General display problems (blurry icons, strange experiment displays, dark icons, blurry text, different appearance on second screen etc.)
In some computer we noticed numerous display problems those are hard to reproduce because they depend on a specific mix between hardware and software. If you ever encounter that kind of issue, there are two ways for you to try and act on them: the high DPI settings and the Windows scaling ratio.
High DPI settings
Most of those problems can be solved by setting the right high DPI settings in Windows.
To do so, go to your
Gama.exe file and right click on it. There chose
Properties and then click on the
Compatibility tab. Finally click on the
Change high DPI settings button:
A new window opens, if you installed gama through the installer you should see the
High DPI scaling override option checked and the
System value selected.
If it's not the case, you can try to set it and then in the properties window click on
Apply and try to run gama again to see if there's some improvement. If not you can try with different values or to play with the
Program DPI setting too.
Many of those issues are related to the the scaling ratio you are using in your windows. If the previous tip didn't work, you can try to play a bit with your scaling ratios to see if there's any improvement. In general, if you have problems we recommend that you stick to the 100% or 200% as those are the values that works the best from our experience. If you have multiple displays and experience problems when moving gama from one to another, we also recommend that you use the same scaling ratio for the two displays. If not possible, setting as you main monitor the one were gama is going to run could also solve some issues.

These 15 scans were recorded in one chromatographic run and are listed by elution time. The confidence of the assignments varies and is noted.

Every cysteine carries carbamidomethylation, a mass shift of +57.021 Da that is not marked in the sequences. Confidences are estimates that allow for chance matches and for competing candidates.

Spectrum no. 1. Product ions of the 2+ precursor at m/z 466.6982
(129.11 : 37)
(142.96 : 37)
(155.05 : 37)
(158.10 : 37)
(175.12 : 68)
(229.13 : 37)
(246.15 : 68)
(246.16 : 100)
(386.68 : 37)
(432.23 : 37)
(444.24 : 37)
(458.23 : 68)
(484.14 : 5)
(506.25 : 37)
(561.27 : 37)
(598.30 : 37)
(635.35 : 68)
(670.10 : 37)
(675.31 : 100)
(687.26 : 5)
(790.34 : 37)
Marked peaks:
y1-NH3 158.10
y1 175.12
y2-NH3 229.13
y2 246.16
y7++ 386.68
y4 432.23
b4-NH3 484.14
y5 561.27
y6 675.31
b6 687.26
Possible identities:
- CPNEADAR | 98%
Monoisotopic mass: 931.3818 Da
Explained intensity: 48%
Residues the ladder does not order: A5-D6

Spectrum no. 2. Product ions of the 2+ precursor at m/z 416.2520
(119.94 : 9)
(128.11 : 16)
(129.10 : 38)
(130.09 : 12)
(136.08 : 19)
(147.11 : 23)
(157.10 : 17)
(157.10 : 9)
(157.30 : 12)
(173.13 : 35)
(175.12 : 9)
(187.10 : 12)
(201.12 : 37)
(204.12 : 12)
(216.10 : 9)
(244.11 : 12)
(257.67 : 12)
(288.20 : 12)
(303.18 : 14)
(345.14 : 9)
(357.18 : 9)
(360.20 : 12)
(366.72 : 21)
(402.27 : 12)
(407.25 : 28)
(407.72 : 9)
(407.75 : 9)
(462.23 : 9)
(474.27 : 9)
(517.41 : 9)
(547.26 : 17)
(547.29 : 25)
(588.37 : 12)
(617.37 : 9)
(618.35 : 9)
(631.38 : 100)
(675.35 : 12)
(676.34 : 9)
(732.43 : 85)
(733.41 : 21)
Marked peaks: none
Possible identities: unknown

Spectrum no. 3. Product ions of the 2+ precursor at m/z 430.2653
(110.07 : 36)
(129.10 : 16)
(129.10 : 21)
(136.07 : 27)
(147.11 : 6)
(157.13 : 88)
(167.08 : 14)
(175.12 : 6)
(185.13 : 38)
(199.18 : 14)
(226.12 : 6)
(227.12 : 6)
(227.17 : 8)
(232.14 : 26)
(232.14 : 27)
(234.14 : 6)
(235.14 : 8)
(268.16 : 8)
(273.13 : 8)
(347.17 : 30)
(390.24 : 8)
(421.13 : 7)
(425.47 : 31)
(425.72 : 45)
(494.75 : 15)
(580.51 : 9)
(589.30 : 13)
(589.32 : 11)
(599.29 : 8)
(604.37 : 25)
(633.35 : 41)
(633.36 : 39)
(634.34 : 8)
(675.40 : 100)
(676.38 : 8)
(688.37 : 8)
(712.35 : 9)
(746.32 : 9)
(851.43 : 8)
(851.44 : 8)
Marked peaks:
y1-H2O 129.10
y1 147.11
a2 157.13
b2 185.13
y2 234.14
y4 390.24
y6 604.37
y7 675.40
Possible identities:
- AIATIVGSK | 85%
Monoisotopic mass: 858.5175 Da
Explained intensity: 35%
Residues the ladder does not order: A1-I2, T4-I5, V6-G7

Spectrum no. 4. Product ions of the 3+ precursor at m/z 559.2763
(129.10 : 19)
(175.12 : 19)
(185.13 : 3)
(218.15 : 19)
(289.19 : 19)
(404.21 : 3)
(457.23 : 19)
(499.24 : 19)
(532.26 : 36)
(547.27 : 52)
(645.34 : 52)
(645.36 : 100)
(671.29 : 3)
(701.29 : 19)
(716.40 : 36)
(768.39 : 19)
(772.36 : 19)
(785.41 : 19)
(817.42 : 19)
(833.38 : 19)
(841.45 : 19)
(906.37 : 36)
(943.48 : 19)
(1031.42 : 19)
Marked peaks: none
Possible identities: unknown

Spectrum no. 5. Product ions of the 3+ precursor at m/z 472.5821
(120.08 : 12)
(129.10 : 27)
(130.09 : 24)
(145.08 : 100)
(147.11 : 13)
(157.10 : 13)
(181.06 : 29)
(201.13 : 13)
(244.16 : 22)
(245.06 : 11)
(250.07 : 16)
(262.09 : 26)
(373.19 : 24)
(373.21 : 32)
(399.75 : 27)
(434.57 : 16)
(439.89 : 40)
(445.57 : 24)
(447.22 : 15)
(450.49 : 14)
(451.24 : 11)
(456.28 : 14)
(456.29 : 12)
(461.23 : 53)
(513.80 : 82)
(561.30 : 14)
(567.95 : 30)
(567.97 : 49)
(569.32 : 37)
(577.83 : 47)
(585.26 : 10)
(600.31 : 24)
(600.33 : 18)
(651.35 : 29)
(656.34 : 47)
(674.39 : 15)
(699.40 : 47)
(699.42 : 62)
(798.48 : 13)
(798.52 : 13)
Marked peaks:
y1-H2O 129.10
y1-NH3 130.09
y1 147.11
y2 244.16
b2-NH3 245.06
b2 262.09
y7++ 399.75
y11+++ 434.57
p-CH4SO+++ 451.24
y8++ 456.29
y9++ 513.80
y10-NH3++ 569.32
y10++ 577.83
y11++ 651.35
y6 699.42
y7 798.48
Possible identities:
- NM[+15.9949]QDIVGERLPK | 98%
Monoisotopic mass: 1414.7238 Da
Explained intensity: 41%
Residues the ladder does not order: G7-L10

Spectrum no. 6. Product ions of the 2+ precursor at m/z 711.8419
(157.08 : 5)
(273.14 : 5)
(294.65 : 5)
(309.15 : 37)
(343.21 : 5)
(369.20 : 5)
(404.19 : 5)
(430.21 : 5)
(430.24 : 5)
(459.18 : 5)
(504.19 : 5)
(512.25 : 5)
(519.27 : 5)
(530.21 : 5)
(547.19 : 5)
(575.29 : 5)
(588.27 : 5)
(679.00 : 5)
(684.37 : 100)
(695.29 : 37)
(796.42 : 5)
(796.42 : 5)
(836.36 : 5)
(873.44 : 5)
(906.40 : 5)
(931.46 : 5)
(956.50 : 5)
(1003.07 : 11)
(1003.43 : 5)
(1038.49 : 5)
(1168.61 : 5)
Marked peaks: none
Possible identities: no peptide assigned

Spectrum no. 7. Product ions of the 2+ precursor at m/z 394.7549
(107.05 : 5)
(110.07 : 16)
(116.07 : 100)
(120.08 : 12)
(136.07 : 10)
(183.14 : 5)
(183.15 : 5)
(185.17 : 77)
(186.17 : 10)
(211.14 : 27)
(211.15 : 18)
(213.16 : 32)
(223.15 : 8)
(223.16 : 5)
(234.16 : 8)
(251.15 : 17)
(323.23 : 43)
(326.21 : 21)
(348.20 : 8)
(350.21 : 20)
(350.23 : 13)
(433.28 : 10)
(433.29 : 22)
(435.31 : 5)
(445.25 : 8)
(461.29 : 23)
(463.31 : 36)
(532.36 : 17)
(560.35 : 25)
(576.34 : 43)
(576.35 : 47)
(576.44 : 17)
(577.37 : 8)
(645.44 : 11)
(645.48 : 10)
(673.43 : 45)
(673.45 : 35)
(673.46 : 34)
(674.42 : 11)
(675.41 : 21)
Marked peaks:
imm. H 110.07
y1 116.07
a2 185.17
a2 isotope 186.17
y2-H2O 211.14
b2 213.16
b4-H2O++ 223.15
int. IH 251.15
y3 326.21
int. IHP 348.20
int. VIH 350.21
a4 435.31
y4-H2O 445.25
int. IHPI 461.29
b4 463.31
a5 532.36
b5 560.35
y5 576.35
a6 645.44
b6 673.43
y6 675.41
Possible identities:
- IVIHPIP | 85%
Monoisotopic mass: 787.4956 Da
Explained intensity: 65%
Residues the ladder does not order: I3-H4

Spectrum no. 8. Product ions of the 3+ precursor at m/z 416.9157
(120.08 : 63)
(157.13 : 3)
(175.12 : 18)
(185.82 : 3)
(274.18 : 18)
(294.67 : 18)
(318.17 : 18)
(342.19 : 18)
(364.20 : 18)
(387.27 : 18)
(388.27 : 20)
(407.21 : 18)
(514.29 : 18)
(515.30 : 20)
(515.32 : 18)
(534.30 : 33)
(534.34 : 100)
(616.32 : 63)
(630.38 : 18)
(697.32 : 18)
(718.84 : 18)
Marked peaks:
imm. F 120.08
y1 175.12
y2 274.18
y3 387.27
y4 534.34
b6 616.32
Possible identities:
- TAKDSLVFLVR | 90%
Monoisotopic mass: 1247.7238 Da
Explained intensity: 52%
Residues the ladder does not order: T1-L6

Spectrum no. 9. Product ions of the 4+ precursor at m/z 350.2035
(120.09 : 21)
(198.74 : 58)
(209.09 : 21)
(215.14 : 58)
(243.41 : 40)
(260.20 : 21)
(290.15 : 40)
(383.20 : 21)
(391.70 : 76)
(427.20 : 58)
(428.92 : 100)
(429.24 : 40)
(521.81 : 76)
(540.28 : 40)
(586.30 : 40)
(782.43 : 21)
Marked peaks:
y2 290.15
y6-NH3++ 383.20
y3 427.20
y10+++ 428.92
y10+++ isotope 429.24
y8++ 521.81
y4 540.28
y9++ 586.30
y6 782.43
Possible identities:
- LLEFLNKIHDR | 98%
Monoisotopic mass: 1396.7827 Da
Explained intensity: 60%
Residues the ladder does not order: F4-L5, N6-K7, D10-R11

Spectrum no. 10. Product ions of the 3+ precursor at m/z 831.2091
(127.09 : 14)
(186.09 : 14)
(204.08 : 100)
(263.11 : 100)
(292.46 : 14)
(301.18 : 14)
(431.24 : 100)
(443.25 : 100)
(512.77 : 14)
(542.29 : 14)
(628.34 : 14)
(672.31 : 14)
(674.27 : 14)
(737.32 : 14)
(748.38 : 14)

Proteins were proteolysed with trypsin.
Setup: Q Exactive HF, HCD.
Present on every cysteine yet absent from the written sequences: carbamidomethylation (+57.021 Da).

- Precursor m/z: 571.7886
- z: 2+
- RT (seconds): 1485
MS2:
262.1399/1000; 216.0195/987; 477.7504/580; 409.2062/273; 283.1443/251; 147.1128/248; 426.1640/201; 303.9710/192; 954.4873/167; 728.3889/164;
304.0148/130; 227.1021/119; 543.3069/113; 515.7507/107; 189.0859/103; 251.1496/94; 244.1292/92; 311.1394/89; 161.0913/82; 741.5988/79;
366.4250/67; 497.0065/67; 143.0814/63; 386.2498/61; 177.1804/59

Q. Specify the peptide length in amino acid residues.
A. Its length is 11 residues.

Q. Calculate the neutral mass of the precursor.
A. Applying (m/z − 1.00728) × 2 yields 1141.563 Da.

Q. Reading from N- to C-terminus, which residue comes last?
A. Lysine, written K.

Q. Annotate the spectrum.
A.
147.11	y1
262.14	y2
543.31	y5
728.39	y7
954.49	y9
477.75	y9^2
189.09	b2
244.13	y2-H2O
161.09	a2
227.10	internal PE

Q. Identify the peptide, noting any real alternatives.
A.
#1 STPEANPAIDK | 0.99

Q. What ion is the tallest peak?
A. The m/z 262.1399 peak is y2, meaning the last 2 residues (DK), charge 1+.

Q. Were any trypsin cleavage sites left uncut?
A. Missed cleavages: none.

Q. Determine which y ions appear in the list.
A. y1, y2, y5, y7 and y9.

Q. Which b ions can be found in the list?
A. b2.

The most common causes of problems when running GAMA are memory problems. Depending on your activities, on the size of the models you are editing, on the size of the experiments you are running, etc., you have a chance to require more memory than what is currently allocated to GAMA. A typical GAMA installation will need between 2 and 4GB of memory to run "normally" and launch small models. Memory problems are easy to detect: in the bottom-right corner of its window, GAMA will always display the status of the current memory. The first number represents the memory currently used (in MB), the second (always larger) the memory currently allocated by the JVM. And the little trash icon allows to "garbage collect" the memory still used by agents that are not used anymore (if any). If GAMA appears to hang or crash and if you can see that the two numbers are very close, it means that the memory required by GAMA exceeds the memory allocated.
There are two ways to circumvent this problem: the first one is to increase the memory allocated to GAMA by the Java Virtual Machine. The second, detailed on this page is to try to optimize your models to reduce their memory footprint at runtime.
To increase the memory allocated, first locate the file called
Gama.ini. On Windows and Ubuntu, it is located next to the executable. On Mac OS X, you have to right-click on
Gama.app, choose "Display Package Contents...", and you will find
This file typically looks like the following (some options/keywords may vary depending on the system), and we are interested in two JVM arguments:
-Xms supplies the minimal amount of memory the JVM should allocate to GAMA,
-Xmx the maximal amount. By changing these values (esp. the second one, of course, for example to 4096M, or 4g, or more!), saving the file and relaunching GAMA, you can probably solve your problem. Note that 32 bits versions of GAMA will not accept to run with a value of